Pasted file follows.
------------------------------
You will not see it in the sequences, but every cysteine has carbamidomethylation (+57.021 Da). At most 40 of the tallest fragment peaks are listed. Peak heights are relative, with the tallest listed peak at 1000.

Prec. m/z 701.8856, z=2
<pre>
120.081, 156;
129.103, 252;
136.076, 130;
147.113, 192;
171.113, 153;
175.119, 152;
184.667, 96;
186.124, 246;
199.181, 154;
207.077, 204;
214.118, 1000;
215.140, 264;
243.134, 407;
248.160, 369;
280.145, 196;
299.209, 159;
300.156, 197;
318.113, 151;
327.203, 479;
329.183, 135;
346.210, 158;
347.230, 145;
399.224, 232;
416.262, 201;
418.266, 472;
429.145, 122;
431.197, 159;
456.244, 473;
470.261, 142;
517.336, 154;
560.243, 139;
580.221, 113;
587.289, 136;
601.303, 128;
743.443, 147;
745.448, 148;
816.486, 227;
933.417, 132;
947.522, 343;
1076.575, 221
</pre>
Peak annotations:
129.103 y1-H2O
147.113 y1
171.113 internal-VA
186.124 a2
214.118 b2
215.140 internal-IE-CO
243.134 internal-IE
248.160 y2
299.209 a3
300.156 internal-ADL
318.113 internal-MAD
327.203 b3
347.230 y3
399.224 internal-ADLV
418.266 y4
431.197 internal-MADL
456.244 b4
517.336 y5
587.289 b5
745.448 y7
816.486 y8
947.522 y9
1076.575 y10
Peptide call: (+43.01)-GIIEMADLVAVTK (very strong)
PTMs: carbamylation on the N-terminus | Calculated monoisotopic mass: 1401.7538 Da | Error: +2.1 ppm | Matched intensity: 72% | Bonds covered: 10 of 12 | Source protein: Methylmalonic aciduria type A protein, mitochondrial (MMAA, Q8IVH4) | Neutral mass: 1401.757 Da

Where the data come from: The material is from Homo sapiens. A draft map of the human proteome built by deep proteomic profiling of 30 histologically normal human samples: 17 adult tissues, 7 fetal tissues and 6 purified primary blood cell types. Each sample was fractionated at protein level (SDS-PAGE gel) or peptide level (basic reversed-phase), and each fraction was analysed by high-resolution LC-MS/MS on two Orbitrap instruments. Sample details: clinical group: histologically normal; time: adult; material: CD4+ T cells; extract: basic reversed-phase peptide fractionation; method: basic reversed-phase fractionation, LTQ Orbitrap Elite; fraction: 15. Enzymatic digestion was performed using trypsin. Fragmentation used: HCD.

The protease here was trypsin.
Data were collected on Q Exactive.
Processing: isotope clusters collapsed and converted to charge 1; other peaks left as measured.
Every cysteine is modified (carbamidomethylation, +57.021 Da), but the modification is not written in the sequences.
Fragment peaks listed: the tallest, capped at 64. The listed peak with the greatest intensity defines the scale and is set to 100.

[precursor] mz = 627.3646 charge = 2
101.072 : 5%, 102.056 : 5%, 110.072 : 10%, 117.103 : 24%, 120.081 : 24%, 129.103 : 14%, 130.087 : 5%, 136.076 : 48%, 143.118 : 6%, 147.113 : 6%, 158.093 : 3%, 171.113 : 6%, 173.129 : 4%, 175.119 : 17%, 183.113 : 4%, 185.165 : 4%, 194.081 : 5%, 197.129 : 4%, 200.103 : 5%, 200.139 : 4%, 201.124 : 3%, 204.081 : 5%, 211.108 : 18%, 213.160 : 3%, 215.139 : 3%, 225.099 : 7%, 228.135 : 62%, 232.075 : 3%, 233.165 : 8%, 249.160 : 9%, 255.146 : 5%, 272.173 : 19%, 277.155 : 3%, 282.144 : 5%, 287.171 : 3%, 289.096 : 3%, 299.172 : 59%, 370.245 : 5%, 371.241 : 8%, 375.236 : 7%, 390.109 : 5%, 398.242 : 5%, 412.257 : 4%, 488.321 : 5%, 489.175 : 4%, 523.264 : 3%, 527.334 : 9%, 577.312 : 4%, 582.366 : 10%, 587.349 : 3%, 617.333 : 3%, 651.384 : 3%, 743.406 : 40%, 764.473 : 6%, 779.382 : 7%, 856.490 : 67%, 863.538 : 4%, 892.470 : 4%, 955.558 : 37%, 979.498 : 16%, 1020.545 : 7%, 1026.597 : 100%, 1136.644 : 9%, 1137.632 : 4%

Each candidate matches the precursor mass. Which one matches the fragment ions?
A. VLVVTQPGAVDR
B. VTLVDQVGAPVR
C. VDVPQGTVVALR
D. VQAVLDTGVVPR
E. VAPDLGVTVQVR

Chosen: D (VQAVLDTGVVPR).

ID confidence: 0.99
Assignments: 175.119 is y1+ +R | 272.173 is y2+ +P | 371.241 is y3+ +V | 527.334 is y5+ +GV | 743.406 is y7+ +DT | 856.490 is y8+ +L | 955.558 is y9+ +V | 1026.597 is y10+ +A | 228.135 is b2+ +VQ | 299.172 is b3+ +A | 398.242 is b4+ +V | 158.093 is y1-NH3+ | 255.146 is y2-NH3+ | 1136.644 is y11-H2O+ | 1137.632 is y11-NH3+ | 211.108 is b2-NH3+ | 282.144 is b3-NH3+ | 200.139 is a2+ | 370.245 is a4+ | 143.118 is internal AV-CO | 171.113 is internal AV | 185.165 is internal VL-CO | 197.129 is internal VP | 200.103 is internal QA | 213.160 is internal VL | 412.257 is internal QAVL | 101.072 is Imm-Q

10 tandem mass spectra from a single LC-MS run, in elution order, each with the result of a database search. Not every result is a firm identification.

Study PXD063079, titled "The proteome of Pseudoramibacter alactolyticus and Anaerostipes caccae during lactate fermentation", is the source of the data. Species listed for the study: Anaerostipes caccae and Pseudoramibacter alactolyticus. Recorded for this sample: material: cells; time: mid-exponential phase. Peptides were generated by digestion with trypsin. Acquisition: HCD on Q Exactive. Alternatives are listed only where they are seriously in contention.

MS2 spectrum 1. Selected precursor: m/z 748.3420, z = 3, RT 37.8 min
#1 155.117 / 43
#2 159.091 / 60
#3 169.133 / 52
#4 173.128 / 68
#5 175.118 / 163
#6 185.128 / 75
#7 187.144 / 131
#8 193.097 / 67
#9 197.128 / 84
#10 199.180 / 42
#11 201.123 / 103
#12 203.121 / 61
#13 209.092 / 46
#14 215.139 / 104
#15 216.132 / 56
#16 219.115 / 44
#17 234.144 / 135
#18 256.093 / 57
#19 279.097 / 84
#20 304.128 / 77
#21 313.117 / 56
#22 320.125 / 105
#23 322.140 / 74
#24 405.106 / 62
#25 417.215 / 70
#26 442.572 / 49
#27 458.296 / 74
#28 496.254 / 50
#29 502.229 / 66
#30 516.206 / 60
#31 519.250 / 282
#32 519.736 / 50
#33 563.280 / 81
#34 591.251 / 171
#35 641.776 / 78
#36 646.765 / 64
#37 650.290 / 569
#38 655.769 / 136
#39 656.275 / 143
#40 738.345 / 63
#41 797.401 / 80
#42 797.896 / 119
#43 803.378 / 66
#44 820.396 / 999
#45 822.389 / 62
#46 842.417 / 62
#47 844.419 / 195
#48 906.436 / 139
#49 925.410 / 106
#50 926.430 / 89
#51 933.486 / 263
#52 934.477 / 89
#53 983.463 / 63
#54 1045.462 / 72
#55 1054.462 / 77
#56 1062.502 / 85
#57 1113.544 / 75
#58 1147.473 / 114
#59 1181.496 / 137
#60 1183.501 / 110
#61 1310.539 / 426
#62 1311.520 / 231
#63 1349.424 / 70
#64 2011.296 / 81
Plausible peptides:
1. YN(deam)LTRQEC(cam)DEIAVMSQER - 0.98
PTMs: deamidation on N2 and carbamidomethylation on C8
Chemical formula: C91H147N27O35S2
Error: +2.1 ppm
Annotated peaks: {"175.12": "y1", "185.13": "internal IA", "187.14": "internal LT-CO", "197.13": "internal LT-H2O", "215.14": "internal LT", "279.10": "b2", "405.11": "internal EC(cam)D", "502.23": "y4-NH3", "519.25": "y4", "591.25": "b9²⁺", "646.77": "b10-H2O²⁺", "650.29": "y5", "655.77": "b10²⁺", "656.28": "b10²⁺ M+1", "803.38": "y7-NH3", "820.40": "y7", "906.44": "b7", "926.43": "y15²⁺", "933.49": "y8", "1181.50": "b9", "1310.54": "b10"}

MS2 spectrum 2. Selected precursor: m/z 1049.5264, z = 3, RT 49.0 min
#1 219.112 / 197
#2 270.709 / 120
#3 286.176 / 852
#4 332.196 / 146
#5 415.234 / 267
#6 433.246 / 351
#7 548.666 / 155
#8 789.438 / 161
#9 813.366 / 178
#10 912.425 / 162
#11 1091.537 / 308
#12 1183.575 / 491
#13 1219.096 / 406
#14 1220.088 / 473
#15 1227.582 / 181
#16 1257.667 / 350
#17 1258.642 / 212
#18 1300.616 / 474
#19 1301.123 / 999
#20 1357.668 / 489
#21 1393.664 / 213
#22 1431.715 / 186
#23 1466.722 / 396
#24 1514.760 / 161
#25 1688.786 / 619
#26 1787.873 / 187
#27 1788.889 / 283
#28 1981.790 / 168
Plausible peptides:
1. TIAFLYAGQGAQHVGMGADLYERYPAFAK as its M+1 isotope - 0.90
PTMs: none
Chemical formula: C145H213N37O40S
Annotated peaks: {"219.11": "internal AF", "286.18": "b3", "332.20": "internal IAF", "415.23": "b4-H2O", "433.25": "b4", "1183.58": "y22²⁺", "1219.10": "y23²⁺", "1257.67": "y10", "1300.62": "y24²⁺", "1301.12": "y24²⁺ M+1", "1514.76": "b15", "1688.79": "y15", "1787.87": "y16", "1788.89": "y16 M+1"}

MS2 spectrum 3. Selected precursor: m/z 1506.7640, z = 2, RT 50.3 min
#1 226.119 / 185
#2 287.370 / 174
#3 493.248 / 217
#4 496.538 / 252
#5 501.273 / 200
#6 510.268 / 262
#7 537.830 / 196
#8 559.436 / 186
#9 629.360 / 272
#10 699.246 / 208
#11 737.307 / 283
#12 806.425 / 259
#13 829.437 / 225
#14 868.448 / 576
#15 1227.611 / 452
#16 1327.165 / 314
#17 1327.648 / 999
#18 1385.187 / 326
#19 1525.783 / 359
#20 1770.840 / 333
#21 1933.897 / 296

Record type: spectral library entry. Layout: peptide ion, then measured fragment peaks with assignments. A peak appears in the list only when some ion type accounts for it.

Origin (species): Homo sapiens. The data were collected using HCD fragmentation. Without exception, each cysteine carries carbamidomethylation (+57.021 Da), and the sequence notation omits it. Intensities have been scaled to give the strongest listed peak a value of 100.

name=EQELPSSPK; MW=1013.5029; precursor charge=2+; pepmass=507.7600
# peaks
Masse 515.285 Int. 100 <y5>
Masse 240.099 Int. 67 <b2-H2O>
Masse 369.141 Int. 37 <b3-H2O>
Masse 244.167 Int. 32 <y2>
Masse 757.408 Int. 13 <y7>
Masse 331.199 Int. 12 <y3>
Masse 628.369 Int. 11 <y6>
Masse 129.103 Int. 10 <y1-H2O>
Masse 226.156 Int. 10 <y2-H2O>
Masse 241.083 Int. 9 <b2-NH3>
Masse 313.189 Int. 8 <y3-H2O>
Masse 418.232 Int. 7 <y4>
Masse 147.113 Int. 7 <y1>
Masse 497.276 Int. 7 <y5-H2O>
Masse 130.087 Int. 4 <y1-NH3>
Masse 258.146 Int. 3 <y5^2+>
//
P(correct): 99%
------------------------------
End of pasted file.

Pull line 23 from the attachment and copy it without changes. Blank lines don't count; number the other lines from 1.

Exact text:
329.183, 135;